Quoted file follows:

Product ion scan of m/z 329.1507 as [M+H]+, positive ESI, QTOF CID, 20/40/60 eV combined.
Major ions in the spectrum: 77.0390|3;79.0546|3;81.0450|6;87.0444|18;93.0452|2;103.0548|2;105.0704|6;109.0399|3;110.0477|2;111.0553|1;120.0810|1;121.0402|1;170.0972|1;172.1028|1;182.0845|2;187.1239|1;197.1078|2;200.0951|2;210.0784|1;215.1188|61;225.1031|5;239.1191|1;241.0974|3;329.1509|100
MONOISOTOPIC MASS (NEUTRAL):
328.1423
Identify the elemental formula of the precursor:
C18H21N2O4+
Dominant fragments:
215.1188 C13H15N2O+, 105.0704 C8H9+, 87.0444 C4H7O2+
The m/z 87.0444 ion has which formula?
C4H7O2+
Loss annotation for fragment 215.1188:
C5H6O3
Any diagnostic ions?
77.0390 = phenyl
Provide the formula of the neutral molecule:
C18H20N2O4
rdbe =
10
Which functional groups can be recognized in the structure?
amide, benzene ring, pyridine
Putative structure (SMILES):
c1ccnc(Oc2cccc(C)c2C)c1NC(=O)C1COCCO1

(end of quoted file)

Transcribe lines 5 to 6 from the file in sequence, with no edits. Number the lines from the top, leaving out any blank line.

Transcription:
Identify the elemental formula of the precursor:
C18H21N2O4+